I think Ian Bogost is correct about the essential boringness of quitpieces — essays or articles or posts by former academics explaining why they bailed out — but it’s hard, for me anyway, not to comment on this one by Oliver Lee, because of Lee’s almost charmingly absolute self-regard.

While much of the post is supposed to describe what Lee learned about academe in his time as a professor, his thoughts on the State of Higher Education are disjointed and incoherent. One example will suffice: he goes in one sentence from counseling liberal-arts students to skip college in in favor of watching relevant YouTube videos to declaring that “Online education isn’t the solution,” and doesn’t even notice the disconnect. But his prose becomes vibrant when he’s describing … well, himself.

It turns out that Oliver Lee was absolutely fantastic as an academic. He “launched several digital humanities initiatives”; he speaks of his “effusive student evaluations”; he “coached [his] university’s legal debate team to a national championship bid” — though I was sort of sad to see the vague word “bid” tacked on to the end there, since by this point I was expecting nothing less than, you know, an actual championship. But the self-celebration goes on for quite a while.

But in every Eden there’s a serpent, or several. Lee became the object of “sniping” by his colleagues; he was beset by “politics”; one of his projects was “derided as bewildering and gimmicky.” Even his students let him down: immediately after telling us what an excellent lecturer he was — “By professor standards, which admittedly aren’t that high, I could rock the mic” (that apparently humble caveat isn’t really a caveat at all, since the only context of this whole essay is academia, and it just gives him a way to demean professors) — he describes how a friend visiting his class was distracted by a student watching Breaking Bad on a laptop. It seems pretty clear that if someone hadn’t told him, Lee never would have guessed that some students failed to notice his mic-rocking abilities.

By the time I got to the end of Lee’s personal narrative I had developed a very strong suspicion that what he may really have been saying was “You can’t fire me, I quit.”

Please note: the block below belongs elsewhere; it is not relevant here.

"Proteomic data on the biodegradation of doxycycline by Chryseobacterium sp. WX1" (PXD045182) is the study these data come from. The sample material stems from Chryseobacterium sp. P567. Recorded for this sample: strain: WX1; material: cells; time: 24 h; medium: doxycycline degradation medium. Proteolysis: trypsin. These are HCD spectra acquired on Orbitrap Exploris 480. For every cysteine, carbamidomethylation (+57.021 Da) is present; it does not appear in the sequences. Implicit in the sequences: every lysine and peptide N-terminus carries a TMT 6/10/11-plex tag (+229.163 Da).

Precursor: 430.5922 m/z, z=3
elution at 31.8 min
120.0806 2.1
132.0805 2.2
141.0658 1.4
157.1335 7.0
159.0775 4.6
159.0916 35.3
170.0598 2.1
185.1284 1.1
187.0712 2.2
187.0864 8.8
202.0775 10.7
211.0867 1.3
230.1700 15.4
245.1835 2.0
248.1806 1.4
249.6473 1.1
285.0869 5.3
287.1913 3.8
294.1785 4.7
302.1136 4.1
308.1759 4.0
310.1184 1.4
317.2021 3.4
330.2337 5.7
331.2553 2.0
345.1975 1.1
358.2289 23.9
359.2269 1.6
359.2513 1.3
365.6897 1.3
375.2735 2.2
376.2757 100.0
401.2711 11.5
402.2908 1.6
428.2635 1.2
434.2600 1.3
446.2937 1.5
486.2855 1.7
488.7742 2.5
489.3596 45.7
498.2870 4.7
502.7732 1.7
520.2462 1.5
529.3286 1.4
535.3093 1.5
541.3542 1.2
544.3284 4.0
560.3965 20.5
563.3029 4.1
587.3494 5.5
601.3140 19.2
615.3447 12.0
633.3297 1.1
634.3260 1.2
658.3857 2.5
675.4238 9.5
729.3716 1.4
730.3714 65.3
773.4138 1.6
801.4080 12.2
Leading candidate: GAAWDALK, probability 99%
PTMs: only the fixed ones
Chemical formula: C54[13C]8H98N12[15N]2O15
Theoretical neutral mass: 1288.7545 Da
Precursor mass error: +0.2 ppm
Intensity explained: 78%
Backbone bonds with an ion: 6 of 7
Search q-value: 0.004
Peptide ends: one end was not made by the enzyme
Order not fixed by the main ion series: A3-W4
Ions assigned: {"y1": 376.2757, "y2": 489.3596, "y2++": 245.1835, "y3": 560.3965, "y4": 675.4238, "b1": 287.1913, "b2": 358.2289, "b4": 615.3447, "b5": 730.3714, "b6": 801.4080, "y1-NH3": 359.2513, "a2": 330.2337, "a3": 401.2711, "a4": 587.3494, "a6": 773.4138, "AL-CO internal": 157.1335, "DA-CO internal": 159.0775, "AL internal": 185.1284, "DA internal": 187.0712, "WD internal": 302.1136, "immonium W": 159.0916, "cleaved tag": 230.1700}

But in any case, I’m reminded by this feature of the quitpiece genre: it is almost always immensely self-congratulatory. People will describe in detail their levels of commitment and energy and the superb work they elicited from their students, and will imply or say explicitly that they were targeted by colleagues or department chairs precisely because they did their work so well. If they acknowledge that they were criticized, such criticisms are invariably dismissed as motivated either by jealousy or by fantastically misplaced priorities.

Within the moral economy of the quitpiece genre — which is not, I suspect, reliably indicative of why most people who leave academia do so — to walk away from an academic job is to turn your back on an institution that doesn’t deserve you, isn’t good or pure or rightly-ordered enough for you. I’m longing for a quitpiece that says “I left my job as a professor because I didn’t like it and wasn’t very good at it.”

Text Patterns

September 9, 2015


  1. I couldn't find a way to squeeze this into my post, but one of the few quitting-academia stories I’ve read that fascinated me emerged on a blog more than a decade ago: Erin O’Connor described leaving a tenured position in the University of Pennsylvania English department primarily because she simply no longer believed in what she had been taught, what she had written, what she was expected to teach. I can't find the posts in which she originally described that decision, so I’ve linked to a later one on her long-silent blog, which used to be one of my favorites.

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